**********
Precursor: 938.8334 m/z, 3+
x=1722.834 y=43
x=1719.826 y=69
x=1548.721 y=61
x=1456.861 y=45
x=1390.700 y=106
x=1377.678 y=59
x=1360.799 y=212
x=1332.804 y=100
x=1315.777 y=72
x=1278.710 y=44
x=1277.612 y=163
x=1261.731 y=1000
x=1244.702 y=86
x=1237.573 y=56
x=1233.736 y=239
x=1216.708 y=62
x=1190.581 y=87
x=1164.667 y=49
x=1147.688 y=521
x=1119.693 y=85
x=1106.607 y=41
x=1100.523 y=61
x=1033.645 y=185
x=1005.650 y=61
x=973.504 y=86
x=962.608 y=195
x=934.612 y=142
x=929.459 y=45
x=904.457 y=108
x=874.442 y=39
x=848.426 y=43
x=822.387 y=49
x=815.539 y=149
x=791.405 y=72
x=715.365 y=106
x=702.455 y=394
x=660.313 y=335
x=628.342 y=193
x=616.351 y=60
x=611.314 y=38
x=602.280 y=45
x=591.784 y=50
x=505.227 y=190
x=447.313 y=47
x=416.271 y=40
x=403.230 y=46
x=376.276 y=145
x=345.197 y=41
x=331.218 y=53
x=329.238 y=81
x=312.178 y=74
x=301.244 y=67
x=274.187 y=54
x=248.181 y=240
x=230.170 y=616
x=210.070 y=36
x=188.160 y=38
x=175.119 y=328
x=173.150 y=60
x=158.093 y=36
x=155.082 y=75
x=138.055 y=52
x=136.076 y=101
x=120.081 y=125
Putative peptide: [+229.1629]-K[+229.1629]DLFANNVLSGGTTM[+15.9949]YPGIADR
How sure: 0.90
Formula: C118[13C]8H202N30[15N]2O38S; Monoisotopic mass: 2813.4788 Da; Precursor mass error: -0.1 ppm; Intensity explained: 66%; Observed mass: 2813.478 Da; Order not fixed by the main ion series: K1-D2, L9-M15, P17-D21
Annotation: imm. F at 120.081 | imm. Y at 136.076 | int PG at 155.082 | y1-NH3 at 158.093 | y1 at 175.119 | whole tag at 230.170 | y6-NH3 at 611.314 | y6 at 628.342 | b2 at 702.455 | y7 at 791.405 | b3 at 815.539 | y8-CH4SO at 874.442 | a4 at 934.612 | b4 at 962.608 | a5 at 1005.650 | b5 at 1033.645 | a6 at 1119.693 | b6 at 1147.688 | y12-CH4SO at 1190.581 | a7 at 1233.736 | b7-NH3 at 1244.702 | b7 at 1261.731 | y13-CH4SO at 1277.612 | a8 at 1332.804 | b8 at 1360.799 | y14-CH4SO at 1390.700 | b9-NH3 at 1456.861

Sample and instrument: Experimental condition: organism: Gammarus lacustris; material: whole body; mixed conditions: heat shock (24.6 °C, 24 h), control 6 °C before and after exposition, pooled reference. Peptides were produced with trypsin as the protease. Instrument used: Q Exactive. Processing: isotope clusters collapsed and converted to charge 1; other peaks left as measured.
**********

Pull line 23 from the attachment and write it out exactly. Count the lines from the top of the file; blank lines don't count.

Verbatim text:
x=1100.523 y=61